“What do we want?” “15!!!” “When do we want it?” “NOW!!!” Protestors at the Fight for 15 yelled this, among many other chants, on the afternoon of April 14 as they marched from Northeastern University to the AMC Loew’s movie theater in the Boston Common. The main demand focused on increasing the minimum wage in the state of Massachusetts to $15 per hour, but many other demands arose. Multiple workers unions were present to state the case for unionization in low-wage sector jobs. Fast food workers were on strike for the march, shutting down establishments like the the McDonald’s on Tremont Street. Community organizing groups presented the case of a Hispanic man fighting for $30,000 worth of unpaid wages from a previous contractor he worked with. The 5,000+ people present stood for labor conditions across different sectors and with multiple demands beyond the minimum wage ask.
Along the route of the march, the demonstration stopped in front of key locations: Northeastern, Chinatown, AMC Loew’s. The eight stops were designated to directly protest against workplaces and institutions that oppress low-wage workers, either through unjust compensations, or costly living in gentrified neighborhoods. This demonstrated the well-thought out intention of the march, as well as the large scope of the plight Boston families face.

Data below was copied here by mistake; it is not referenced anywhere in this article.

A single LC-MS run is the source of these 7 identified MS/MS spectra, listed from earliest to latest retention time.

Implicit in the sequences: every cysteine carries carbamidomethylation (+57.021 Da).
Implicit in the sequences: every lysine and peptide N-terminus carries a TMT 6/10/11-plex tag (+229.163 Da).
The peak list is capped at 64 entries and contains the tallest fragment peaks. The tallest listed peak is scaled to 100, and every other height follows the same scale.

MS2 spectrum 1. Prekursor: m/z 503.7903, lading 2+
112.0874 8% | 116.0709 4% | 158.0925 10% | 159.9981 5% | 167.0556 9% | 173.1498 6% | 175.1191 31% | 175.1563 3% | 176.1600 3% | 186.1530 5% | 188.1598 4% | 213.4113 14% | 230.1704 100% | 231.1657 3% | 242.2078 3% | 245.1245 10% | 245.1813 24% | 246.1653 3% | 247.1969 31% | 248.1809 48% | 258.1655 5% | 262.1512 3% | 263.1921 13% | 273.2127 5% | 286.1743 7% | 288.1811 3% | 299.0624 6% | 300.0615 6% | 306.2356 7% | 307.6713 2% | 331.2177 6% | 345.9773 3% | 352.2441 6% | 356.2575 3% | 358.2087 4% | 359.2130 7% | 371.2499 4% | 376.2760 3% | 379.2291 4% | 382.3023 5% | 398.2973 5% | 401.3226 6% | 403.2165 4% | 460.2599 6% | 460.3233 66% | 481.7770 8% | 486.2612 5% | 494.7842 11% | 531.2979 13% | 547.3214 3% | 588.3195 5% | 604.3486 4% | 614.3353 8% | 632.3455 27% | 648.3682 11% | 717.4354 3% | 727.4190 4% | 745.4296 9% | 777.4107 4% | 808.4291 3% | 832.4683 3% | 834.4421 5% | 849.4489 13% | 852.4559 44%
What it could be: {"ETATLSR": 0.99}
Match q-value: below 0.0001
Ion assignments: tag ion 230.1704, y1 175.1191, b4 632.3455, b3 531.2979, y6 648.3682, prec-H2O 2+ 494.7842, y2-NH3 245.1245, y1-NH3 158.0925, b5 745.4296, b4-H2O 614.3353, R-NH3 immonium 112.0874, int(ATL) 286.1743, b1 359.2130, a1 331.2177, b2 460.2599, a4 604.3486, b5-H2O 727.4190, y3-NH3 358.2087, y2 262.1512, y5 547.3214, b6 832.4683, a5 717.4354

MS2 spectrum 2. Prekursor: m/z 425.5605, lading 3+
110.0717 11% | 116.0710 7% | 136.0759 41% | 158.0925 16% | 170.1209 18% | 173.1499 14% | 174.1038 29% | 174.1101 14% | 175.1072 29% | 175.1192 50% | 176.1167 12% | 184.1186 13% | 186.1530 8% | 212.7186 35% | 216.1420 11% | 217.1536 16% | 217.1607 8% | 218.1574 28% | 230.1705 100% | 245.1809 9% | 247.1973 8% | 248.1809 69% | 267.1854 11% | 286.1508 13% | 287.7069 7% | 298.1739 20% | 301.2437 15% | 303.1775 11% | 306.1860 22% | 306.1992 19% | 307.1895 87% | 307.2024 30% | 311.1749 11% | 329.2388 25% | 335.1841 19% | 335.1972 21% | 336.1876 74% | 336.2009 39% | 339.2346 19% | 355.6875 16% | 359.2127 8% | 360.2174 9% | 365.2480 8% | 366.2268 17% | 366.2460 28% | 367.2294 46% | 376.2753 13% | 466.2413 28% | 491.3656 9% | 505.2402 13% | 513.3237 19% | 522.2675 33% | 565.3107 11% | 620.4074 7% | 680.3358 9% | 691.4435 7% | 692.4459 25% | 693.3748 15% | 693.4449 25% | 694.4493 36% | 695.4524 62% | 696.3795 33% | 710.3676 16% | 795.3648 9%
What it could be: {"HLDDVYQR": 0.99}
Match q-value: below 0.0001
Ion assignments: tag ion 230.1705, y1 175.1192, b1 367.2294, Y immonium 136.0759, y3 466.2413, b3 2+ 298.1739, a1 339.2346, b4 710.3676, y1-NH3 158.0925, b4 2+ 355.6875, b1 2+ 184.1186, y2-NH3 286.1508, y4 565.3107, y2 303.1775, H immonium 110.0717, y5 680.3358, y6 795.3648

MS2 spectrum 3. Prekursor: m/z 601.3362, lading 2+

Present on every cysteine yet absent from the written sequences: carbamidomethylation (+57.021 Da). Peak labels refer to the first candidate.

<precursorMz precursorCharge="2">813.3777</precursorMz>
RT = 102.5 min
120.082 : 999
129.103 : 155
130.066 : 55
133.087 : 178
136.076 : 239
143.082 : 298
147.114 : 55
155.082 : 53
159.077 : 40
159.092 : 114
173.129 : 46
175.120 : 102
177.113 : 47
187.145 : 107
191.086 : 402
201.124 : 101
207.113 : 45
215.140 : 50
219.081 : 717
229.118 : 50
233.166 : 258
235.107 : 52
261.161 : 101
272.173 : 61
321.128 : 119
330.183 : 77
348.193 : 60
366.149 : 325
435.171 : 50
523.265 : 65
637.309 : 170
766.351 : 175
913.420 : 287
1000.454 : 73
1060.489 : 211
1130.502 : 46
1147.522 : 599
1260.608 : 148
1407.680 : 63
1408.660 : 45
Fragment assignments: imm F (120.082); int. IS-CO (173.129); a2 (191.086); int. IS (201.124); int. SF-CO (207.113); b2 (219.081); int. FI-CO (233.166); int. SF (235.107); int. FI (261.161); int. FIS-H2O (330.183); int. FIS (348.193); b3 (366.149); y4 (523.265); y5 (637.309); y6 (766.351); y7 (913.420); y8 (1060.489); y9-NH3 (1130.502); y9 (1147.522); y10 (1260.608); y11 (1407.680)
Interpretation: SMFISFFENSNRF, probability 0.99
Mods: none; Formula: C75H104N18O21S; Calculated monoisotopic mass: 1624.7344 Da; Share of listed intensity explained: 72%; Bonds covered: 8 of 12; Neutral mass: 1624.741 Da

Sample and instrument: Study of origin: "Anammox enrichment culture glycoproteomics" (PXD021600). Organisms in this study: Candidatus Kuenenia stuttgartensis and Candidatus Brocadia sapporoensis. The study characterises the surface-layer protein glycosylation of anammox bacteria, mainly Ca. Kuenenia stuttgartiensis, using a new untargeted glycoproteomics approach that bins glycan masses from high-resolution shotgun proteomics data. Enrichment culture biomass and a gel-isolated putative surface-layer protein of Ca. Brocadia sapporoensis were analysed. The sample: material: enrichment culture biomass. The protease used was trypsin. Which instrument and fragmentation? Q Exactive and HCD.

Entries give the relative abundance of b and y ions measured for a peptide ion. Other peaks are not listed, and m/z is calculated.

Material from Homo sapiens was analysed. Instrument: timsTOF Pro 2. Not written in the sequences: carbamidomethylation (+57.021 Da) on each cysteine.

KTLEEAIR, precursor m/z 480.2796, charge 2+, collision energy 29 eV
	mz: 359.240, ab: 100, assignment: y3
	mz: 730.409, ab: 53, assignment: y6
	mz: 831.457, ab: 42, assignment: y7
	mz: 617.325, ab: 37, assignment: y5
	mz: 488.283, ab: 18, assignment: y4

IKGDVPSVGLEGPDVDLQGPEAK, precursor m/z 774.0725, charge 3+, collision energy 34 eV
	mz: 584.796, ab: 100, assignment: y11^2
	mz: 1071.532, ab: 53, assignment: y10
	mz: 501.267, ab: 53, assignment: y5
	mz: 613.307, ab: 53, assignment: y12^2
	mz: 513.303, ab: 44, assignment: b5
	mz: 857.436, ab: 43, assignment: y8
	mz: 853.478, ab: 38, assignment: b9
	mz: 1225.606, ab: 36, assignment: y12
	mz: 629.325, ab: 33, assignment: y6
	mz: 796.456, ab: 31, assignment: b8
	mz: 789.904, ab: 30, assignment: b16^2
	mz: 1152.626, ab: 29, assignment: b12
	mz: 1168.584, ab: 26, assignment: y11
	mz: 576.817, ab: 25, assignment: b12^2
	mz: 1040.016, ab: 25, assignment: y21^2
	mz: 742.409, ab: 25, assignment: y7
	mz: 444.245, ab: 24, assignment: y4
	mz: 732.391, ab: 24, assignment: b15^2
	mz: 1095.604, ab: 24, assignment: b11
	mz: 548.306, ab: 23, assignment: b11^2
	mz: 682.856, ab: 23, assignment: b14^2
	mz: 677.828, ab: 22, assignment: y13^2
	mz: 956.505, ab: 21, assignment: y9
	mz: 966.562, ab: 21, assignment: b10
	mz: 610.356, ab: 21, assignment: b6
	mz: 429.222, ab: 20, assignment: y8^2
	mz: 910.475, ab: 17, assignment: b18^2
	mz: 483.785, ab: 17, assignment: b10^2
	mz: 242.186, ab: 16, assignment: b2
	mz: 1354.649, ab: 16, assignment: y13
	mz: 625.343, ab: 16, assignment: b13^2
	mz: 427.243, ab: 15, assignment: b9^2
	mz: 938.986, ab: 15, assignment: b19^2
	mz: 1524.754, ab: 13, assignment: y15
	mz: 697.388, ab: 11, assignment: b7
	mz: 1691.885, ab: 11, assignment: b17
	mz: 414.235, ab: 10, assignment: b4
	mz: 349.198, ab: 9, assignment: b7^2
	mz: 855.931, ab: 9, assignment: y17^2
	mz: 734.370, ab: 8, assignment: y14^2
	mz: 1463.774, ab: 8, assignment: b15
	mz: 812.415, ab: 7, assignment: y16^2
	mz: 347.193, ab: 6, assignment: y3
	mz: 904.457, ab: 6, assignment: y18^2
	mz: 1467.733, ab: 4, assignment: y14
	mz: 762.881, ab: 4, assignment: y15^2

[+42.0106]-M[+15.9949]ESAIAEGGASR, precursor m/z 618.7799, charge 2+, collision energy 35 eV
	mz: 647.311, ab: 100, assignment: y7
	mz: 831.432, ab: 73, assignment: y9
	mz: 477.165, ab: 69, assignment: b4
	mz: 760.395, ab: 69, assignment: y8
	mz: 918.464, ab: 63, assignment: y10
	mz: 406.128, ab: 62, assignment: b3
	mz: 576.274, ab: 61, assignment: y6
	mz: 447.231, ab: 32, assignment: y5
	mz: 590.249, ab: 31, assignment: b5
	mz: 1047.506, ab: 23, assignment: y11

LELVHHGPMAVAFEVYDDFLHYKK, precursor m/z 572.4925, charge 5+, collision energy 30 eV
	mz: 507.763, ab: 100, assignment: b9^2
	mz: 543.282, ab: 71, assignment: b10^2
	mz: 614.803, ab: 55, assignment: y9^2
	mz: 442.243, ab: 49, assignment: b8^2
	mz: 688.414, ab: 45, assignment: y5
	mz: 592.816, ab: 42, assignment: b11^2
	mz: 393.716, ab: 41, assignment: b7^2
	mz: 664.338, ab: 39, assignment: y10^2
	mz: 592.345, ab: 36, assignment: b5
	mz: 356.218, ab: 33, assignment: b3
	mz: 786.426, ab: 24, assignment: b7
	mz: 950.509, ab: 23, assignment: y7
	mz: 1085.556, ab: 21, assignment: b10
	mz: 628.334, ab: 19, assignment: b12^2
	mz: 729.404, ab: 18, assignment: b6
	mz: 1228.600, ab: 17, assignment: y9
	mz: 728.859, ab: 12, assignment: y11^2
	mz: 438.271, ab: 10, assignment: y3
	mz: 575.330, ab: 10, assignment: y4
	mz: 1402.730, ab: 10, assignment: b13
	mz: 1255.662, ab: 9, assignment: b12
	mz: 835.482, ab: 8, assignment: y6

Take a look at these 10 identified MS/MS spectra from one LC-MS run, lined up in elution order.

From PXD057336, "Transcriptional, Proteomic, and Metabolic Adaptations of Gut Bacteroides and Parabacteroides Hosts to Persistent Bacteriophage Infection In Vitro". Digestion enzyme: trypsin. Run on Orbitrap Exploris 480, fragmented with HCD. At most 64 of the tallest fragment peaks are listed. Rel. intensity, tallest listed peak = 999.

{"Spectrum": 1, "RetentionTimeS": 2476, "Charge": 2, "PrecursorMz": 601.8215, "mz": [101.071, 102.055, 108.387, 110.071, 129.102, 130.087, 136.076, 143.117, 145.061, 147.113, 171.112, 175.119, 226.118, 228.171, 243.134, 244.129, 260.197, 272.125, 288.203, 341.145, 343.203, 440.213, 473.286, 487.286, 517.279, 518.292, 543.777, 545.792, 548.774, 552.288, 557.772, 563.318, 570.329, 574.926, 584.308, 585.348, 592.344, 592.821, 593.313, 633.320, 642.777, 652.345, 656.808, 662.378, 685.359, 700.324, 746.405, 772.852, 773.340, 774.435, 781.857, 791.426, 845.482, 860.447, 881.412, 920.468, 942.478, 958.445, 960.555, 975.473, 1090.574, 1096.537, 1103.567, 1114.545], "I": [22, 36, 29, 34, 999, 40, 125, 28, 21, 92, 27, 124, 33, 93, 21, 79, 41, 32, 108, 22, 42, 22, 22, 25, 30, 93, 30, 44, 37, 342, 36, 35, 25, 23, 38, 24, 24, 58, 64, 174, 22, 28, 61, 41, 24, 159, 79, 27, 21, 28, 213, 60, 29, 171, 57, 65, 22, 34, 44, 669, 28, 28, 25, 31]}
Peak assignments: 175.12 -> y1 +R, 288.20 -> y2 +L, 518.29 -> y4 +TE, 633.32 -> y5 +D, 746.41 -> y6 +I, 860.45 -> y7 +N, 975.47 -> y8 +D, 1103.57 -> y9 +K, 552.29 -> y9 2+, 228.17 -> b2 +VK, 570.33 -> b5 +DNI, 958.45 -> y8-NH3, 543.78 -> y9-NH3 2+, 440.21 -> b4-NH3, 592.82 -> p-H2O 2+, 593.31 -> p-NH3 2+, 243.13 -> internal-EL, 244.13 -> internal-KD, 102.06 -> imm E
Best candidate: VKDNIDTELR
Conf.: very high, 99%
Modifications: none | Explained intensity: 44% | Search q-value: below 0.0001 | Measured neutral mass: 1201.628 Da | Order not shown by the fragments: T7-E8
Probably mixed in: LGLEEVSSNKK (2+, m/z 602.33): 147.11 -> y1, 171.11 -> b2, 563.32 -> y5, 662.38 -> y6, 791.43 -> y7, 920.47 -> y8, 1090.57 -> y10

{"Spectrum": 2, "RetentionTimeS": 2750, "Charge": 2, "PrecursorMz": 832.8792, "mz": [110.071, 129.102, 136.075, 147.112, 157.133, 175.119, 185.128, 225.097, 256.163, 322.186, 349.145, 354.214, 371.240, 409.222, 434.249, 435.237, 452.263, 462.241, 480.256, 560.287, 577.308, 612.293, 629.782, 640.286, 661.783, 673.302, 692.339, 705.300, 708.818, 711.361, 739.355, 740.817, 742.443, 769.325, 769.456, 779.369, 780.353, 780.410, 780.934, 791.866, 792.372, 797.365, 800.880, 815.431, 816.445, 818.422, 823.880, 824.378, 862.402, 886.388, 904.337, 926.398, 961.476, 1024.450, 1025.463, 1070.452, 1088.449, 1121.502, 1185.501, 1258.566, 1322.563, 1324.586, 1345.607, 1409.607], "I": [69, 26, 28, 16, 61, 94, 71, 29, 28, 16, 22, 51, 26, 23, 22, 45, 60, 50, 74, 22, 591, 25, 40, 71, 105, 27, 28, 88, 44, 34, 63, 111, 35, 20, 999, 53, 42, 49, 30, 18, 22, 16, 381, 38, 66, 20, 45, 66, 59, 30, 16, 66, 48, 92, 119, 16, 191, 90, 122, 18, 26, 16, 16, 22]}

As participants in the march, our objective remained to lift our voice in solidarity with the people facing these issues. While many of our youth demand the same $15 per hour wage that was presented in this demonstration, the voice for youth jobs was not as strong. One of our youth leaders, Mary, specifically mentioned how much a wage increase would help her save money for college with her summer job. The role of youth employment needed a little more strength in this demonstration. Either way, we lifted our voices through chants and megaphones, listening intently to the stories shared at each stop.
The march is only the first major action hosted by WageAction.org in Massachusetts, but it stirred momentum to bring to light the multiple issues Boston-area workers face in all sectors, from fast food to adjunct professors in universities. Each of these areas now have weight, and hopefully they can continue to grow until action is taken.